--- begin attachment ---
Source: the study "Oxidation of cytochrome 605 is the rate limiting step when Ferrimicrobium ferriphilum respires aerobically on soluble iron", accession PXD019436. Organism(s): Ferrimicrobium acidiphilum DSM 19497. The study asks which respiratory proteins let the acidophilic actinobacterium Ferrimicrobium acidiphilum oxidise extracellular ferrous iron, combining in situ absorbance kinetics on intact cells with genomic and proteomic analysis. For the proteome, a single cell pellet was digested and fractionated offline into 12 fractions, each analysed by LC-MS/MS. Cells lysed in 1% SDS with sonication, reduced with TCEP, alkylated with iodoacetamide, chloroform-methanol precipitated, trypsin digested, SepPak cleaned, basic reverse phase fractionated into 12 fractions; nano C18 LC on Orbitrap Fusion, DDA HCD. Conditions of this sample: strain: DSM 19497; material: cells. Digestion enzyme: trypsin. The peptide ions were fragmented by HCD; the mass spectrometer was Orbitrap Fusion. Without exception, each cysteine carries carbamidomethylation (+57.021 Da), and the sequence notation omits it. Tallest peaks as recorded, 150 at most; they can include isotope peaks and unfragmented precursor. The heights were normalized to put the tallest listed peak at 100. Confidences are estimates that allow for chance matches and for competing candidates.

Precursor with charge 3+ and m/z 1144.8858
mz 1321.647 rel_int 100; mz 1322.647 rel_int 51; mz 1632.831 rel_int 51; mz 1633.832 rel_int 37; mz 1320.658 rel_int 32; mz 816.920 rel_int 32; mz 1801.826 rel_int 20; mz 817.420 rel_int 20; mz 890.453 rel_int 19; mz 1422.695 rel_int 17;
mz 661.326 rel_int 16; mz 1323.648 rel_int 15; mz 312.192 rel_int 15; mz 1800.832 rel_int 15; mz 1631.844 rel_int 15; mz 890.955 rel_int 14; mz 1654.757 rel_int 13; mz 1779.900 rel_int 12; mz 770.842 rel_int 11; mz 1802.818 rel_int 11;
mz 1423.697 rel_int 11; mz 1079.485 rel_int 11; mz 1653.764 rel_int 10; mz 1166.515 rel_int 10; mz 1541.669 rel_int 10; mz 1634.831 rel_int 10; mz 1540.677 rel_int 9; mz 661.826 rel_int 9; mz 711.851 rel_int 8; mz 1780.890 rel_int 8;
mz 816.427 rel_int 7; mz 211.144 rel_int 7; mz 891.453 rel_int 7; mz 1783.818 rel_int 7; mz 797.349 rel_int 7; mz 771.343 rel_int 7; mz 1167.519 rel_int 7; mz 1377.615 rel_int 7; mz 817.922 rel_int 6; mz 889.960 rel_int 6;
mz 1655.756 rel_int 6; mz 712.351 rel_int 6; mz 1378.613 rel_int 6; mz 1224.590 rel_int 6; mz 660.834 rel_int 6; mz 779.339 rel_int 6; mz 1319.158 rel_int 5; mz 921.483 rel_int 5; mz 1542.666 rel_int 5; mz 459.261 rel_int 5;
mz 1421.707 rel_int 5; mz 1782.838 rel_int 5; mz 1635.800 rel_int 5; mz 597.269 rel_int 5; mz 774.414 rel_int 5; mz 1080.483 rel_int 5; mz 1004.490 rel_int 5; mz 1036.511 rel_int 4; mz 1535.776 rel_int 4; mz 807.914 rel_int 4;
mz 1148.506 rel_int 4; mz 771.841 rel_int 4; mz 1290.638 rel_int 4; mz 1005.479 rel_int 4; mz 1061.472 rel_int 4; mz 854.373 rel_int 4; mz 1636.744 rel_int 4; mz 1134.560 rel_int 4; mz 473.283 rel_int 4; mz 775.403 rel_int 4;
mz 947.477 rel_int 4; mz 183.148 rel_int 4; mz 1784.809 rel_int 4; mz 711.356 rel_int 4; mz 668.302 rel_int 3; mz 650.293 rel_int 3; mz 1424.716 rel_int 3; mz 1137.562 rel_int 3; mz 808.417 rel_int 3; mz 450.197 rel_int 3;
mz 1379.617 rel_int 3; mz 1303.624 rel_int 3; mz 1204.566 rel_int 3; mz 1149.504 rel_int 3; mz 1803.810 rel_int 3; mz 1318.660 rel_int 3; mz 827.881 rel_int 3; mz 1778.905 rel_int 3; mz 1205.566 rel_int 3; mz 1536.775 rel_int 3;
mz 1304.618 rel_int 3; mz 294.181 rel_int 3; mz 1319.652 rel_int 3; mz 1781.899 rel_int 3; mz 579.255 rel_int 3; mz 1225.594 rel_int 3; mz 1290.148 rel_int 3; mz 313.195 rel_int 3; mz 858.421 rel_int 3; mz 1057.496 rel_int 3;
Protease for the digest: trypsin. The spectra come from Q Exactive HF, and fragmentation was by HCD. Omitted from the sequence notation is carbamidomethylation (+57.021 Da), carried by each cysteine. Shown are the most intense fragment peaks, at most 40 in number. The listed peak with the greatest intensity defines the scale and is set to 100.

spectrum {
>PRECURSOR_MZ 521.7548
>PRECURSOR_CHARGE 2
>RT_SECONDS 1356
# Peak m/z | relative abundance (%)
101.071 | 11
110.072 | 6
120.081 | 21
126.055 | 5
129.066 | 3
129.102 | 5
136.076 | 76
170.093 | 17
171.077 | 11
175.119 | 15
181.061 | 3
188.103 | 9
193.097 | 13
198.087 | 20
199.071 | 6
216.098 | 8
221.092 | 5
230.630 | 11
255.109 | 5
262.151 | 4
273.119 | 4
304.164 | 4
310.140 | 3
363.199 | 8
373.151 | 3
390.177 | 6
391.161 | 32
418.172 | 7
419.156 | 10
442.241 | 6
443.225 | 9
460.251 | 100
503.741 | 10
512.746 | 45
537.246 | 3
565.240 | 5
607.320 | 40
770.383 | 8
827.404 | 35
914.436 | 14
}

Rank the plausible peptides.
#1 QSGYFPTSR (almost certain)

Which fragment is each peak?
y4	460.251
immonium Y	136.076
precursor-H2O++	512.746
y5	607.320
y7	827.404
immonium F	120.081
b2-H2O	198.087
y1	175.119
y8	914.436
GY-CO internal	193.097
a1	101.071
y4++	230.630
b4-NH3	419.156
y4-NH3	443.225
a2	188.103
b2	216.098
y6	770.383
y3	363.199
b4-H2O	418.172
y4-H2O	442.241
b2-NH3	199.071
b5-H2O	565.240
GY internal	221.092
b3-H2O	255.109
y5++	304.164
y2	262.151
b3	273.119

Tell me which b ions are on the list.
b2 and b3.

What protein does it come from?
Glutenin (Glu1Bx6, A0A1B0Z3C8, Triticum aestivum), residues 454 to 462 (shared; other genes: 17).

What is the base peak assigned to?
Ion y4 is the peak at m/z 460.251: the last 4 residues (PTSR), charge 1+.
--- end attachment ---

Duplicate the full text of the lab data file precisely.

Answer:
Source: the study "Oxidation of cytochrome 605 is the rate limiting step when Ferrimicrobium ferriphilum respires aerobically on soluble iron", accession PXD019436. Organism(s): Ferrimicrobium acidiphilum DSM 19497. The study asks which respiratory proteins let the acidophilic actinobacterium Ferrimicrobium acidiphilum oxidise extracellular ferrous iron, combining in situ absorbance kinetics on intact cells with genomic and proteomic analysis. For the proteome, a single cell pellet was digested and fractionated offline into 12 fractions, each analysed by LC-MS/MS. Cells lysed in 1% SDS with sonication, reduced with TCEP, alkylated with iodoacetamide, chloroform-methanol precipitated, trypsin digested, SepPak cleaned, basic reverse phase fractionated into 12 fractions; nano C18 LC on Orbitrap Fusion, DDA HCD. Conditions of this sample: strain: DSM 19497; material: cells. Digestion enzyme: trypsin. The peptide ions were fragmented by HCD; the mass spectrometer was Orbitrap Fusion. Without exception, each cysteine carries carbamidomethylation (+57.021 Da), and the sequence notation omits it. Tallest peaks as recorded, 150 at most; they can include isotope peaks and unfragmented precursor. The heights were normalized to put the tallest listed peak at 100. Confidences are estimates that allow for chance matches and for competing candidates.

Precursor with charge 3+ and m/z 1144.8858
mz 1321.647 rel_int 100; mz 1322.647 rel_int 51; mz 1632.831 rel_int 51; mz 1633.832 rel_int 37; mz 1320.658 rel_int 32; mz 816.920 rel_int 32; mz 1801.826 rel_int 20; mz 817.420 rel_int 20; mz 890.453 rel_int 19; mz 1422.695 rel_int 17;
mz 661.326 rel_int 16; mz 1323.648 rel_int 15; mz 312.192 rel_int 15; mz 1800.832 rel_int 15; mz 1631.844 rel_int 15; mz 890.955 rel_int 14; mz 1654.757 rel_int 13; mz 1779.900 rel_int 12; mz 770.842 rel_int 11; mz 1802.818 rel_int 11;
mz 1423.697 rel_int 11; mz 1079.485 rel_int 11; mz 1653.764 rel_int 10; mz 1166.515 rel_int 10; mz 1541.669 rel_int 10; mz 1634.831 rel_int 10; mz 1540.677 rel_int 9; mz 661.826 rel_int 9; mz 711.851 rel_int 8; mz 1780.890 rel_int 8;
mz 816.427 rel_int 7; mz 211.144 rel_int 7; mz 891.453 rel_int 7; mz 1783.818 rel_int 7; mz 797.349 rel_int 7; mz 771.343 rel_int 7; mz 1167.519 rel_int 7; mz 1377.615 rel_int 7; mz 817.922 rel_int 6; mz 889.960 rel_int 6;
mz 1655.756 rel_int 6; mz 712.351 rel_int 6; mz 1378.613 rel_int 6; mz 1224.590 rel_int 6; mz 660.834 rel_int 6; mz 779.339 rel_int 6; mz 1319.158 rel_int 5; mz 921.483 rel_int 5; mz 1542.666 rel_int 5; mz 459.261 rel_int 5;
mz 1421.707 rel_int 5; mz 1782.838 rel_int 5; mz 1635.800 rel_int 5; mz 597.269 rel_int 5; mz 774.414 rel_int 5; mz 1080.483 rel_int 5; mz 1004.490 rel_int 5; mz 1036.511 rel_int 4; mz 1535.776 rel_int 4; mz 807.914 rel_int 4;
mz 1148.506 rel_int 4; mz 771.841 rel_int 4; mz 1290.638 rel_int 4; mz 1005.479 rel_int 4; mz 1061.472 rel_int 4; mz 854.373 rel_int 4; mz 1636.744 rel_int 4; mz 1134.560 rel_int 4; mz 473.283 rel_int 4; mz 775.403 rel_int 4;
mz 947.477 rel_int 4; mz 183.148 rel_int 4; mz 1784.809 rel_int 4; mz 711.356 rel_int 4; mz 668.302 rel_int 3; mz 650.293 rel_int 3; mz 1424.716 rel_int 3; mz 1137.562 rel_int 3; mz 808.417 rel_int 3; mz 450.197 rel_int 3;
mz 1379.617 rel_int 3; mz 1303.624 rel_int 3; mz 1204.566 rel_int 3; mz 1149.504 rel_int 3; mz 1803.810 rel_int 3; mz 1318.660 rel_int 3; mz 827.881 rel_int 3; mz 1778.905 rel_int 3; mz 1205.566 rel_int 3; mz 1536.775 rel_int 3;
mz 1304.618 rel_int 3; mz 294.181 rel_int 3; mz 1319.652 rel_int 3; mz 1781.899 rel_int 3; mz 579.255 rel_int 3; mz 1225.594 rel_int 3; mz 1290.148 rel_int 3; mz 313.195 rel_int 3; mz 858.421 rel_int 3; mz 1057.496 rel_int 3;
Protease for the digest: trypsin. The spectra come from Q Exactive HF, and fragmentation was by HCD. Omitted from the sequence notation is carbamidomethylation (+57.021 Da), carried by each cysteine. Shown are the most intense fragment peaks, at most 40 in number. The listed peak with the greatest intensity defines the scale and is set to 100.

spectrum {
>PRECURSOR_MZ 521.7548
>PRECURSOR_CHARGE 2
>RT_SECONDS 1356
# Peak m/z | relative abundance (%)
101.071 | 11
110.072 | 6
120.081 | 21
126.055 | 5
129.066 | 3
129.102 | 5
136.076 | 76
170.093 | 17
171.077 | 11
175.119 | 15
181.061 | 3
188.103 | 9
193.097 | 13
198.087 | 20
199.071 | 6
216.098 | 8
221.092 | 5
230.630 | 11
255.109 | 5
262.151 | 4
273.119 | 4
304.164 | 4
310.140 | 3
363.199 | 8
373.151 | 3
390.177 | 6
391.161 | 32
418.172 | 7
419.156 | 10
442.241 | 6
443.225 | 9
460.251 | 100
503.741 | 10
512.746 | 45
537.246 | 3
565.240 | 5
607.320 | 40
770.383 | 8
827.404 | 35
914.436 | 14
}

Rank the plausible peptides.
#1 QSGYFPTSR (almost certain)

Which fragment is each peak?
y4	460.251
immonium Y	136.076
precursor-H2O++	512.746
y5	607.320
y7	827.404
immonium F	120.081
b2-H2O	198.087
y1	175.119
y8	914.436
GY-CO internal	193.097
a1	101.071
y4++	230.630
b4-NH3	419.156
y4-NH3	443.225
a2	188.103
b2	216.098
y6	770.383
y3	363.199
b4-H2O	418.172
y4-H2O	442.241
b2-NH3	199.071
b5-H2O	565.240
GY internal	221.092
b3-H2O	255.109
y5++	304.164
y2	262.151
b3	273.119

Tell me which b ions are on the list.
b2 and b3.

What protein does it come from?
Glutenin (Glu1Bx6, A0A1B0Z3C8, Triticum aestivum), residues 454 to 462 (shared; other genes: 17).

What is the base peak assigned to?
Ion y4 is the peak at m/z 460.251: the last 4 residues (PTSR), charge 1+.